I cleaned up all these parts with muriatic acid.
     
  12. tabman
    Joined: Aug 2008
    Posts: 25
    Likes: 3, Points: 3, Legacy Rep: 28
    Location: Mount Pleasant, SC

    tabman Junior Member

    You are on your own here, I would simply replace them with new ones and get another 45 years out of them :)

    The angle of the bend on leading edge of the Tab is very critical to fit into the bottom mount to get the proper travel and still stay in the mounting plate.

    We like riveting since it doesn't alter the stainless like welding and invite corrosion. The Tabs we do weld are passivated afterwords to return the anti corrosive proterties to the stainless.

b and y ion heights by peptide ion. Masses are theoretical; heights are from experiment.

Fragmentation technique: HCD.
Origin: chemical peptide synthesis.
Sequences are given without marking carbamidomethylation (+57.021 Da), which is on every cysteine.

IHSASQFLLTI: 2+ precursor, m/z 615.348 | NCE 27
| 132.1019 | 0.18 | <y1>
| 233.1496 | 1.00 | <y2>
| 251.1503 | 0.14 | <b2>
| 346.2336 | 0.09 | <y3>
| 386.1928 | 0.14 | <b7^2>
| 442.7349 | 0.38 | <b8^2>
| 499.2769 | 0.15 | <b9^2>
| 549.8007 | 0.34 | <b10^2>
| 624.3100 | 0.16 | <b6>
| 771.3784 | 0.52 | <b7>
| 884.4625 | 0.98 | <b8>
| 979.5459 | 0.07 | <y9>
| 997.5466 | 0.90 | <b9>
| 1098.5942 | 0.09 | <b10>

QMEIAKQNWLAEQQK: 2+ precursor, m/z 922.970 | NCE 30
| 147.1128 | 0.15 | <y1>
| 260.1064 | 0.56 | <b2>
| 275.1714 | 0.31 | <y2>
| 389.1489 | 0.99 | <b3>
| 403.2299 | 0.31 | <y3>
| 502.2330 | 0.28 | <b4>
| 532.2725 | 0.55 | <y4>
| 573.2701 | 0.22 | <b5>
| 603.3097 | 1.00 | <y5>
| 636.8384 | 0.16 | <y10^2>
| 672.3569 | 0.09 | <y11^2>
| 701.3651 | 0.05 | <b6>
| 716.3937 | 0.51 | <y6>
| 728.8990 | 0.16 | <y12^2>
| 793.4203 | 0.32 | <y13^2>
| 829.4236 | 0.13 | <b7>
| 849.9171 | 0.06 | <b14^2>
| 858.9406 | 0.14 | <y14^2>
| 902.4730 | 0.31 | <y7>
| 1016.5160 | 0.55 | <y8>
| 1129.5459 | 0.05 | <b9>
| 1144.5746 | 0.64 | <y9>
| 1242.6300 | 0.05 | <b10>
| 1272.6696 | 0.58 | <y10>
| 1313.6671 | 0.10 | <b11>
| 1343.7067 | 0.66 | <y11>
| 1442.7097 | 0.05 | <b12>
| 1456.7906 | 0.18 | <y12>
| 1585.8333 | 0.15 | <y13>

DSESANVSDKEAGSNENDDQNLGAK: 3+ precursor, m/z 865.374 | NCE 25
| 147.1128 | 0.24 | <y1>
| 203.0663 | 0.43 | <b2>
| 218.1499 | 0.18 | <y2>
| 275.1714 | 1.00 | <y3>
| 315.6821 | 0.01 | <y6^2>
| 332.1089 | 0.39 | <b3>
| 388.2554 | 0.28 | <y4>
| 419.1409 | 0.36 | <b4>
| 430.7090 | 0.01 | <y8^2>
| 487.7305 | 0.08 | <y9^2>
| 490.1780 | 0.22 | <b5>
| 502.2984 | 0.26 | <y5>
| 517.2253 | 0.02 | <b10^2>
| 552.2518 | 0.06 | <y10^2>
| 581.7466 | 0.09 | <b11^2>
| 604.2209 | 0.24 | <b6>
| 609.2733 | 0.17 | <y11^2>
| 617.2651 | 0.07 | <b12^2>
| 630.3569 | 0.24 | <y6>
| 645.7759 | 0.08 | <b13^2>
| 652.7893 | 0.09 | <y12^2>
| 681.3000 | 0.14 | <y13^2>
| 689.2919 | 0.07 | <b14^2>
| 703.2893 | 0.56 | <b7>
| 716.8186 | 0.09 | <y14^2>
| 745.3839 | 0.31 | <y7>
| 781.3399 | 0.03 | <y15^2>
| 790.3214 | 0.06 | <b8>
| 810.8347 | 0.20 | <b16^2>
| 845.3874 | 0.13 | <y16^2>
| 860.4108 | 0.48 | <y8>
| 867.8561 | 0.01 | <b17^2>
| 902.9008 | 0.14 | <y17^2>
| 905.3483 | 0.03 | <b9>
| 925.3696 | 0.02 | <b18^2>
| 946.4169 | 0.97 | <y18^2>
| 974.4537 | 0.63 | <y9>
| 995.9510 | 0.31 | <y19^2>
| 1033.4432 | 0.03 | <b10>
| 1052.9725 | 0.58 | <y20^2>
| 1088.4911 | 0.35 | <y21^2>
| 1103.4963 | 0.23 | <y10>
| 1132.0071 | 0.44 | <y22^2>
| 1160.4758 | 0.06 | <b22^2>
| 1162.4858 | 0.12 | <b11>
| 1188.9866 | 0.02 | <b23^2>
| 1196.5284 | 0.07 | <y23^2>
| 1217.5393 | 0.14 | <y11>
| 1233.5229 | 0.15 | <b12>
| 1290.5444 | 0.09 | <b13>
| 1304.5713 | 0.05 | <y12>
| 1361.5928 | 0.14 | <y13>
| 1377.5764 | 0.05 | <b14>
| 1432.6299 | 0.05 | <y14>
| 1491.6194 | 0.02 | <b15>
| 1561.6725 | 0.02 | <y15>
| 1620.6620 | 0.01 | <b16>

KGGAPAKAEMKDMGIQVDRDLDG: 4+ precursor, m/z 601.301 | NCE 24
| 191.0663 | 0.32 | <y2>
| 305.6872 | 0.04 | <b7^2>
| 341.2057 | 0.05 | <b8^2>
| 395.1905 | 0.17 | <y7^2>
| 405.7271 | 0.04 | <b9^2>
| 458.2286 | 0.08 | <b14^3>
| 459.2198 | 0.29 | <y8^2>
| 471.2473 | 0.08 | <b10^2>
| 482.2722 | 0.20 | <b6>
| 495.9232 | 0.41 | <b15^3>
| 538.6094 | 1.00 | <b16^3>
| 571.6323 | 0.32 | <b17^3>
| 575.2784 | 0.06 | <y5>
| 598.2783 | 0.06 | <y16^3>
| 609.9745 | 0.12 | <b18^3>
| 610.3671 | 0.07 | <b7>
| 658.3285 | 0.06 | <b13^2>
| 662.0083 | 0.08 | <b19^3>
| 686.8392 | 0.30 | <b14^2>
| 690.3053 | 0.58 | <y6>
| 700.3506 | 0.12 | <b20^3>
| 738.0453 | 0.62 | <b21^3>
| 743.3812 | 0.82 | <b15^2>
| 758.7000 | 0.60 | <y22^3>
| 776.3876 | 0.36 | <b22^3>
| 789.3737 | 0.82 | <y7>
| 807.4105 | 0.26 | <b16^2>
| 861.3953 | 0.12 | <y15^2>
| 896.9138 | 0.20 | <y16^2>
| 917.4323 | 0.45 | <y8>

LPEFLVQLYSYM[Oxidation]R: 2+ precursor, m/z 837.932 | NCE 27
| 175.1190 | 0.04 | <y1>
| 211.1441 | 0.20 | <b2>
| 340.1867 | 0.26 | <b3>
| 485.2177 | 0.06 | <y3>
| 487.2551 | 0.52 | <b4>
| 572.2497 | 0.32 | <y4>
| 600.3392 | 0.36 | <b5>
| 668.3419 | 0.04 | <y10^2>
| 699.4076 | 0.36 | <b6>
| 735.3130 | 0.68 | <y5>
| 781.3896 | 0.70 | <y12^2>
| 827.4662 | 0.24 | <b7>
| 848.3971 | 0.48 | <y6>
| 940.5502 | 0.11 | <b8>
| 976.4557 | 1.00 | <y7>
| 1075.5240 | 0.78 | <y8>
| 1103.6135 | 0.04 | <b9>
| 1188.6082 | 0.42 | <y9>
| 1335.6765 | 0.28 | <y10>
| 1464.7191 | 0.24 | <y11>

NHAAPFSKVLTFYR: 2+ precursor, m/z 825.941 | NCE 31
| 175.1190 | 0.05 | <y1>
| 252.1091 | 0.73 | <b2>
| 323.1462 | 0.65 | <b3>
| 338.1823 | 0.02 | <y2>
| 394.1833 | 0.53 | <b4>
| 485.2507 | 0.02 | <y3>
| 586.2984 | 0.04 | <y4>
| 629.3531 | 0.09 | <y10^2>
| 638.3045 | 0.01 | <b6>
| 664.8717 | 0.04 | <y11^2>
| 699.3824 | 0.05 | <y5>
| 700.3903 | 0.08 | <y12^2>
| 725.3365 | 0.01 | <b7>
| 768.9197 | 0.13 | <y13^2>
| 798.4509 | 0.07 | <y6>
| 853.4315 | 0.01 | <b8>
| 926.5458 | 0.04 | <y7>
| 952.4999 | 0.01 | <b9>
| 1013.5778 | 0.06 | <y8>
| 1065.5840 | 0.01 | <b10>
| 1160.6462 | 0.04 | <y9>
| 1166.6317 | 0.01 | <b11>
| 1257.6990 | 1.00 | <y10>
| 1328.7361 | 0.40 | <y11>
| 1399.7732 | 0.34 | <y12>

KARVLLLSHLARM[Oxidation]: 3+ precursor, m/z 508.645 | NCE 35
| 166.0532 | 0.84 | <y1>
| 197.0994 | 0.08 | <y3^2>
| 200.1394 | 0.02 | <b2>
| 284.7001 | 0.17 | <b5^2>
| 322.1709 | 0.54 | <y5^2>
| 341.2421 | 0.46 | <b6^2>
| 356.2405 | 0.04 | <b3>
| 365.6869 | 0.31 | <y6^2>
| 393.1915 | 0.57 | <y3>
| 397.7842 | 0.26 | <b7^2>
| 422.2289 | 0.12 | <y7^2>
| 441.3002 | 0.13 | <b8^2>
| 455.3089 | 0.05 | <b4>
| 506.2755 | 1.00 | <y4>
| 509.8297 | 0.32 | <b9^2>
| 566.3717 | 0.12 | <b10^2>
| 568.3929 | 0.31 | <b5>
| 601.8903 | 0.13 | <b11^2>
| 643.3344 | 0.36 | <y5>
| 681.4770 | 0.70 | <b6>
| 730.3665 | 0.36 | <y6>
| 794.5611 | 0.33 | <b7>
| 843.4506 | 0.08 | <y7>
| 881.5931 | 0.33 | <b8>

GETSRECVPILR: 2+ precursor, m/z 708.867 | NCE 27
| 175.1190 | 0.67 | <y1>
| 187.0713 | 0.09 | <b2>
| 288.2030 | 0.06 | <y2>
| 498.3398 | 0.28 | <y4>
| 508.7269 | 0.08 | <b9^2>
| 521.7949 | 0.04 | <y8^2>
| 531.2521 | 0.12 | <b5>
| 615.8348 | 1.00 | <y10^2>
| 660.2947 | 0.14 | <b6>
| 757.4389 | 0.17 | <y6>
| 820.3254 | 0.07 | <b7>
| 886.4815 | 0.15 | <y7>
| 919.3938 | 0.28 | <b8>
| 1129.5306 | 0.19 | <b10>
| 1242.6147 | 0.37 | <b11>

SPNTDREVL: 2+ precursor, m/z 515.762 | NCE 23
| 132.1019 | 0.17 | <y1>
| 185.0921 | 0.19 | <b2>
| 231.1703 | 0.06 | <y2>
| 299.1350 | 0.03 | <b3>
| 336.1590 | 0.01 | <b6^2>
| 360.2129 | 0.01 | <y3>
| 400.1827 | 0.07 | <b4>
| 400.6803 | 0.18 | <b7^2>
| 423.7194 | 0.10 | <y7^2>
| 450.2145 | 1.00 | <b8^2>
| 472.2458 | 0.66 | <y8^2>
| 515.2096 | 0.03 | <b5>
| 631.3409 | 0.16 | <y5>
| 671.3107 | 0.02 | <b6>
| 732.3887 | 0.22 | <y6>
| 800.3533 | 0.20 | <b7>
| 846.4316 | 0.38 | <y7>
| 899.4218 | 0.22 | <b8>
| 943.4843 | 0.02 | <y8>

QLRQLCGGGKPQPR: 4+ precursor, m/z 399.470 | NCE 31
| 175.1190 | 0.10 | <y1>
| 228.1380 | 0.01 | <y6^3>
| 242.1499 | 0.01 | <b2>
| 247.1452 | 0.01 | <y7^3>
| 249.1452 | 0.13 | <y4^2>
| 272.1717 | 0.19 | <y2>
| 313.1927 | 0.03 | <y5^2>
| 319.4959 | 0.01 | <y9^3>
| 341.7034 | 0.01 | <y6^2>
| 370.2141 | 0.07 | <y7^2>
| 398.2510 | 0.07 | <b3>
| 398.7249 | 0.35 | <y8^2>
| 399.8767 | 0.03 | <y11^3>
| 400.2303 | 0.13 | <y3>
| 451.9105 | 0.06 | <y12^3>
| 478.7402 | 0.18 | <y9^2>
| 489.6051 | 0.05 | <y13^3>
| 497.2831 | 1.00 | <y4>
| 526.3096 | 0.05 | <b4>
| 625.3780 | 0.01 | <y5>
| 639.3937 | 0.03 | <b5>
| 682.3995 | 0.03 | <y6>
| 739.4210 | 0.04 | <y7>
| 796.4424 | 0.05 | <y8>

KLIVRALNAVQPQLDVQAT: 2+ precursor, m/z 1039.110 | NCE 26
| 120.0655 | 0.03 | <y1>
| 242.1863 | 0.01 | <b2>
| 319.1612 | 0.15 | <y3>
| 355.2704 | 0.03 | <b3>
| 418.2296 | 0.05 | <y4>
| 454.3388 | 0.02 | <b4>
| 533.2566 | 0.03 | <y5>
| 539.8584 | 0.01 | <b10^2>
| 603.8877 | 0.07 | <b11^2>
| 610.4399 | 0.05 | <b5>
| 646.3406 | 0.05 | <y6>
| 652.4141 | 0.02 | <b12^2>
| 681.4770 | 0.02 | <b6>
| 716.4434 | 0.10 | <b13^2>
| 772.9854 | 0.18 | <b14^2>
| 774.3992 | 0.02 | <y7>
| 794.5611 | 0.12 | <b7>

Tom
    Bennett Marine
     
  13. keysdisease
    Joined: Mar 2006
    Posts: 795
    Likes: 40, Points: 28, Legacy Rep: 324
    Location: South Florida USA

    keysdisease Senior Member

    Those are 9" chord Bennett tabs, there are no rivets anywhere on them. What do you plan to weld or rivet?

    And I was curious about this product POR15 Silver so I looked it up. It seems to be a rust prevention product, and any claim to "strengthen" metal is probably irrelevant because the stainless steel in the correct gauge doesn't need strength.

    As good as it might be, once the surface is broken (abrasion at the hinge plate, hole for zinc, holes for actuator, a path has been created.

    Good luck. :cool:
     
  14. sdowney717
    Joined: Nov 2010
    Posts: 829
    Likes: 30, Points: 28, Legacy Rep: 274
    Location: Newport News VA

    sdowney717 Senior Member

    Yes they are 9 inch chord tabs, but only the top 2 are original Bennett tabs.
    The bottomest tab in the picture is a piece of SS sheet steel from the attic of a house which used to be owned by someone in the ship building industry.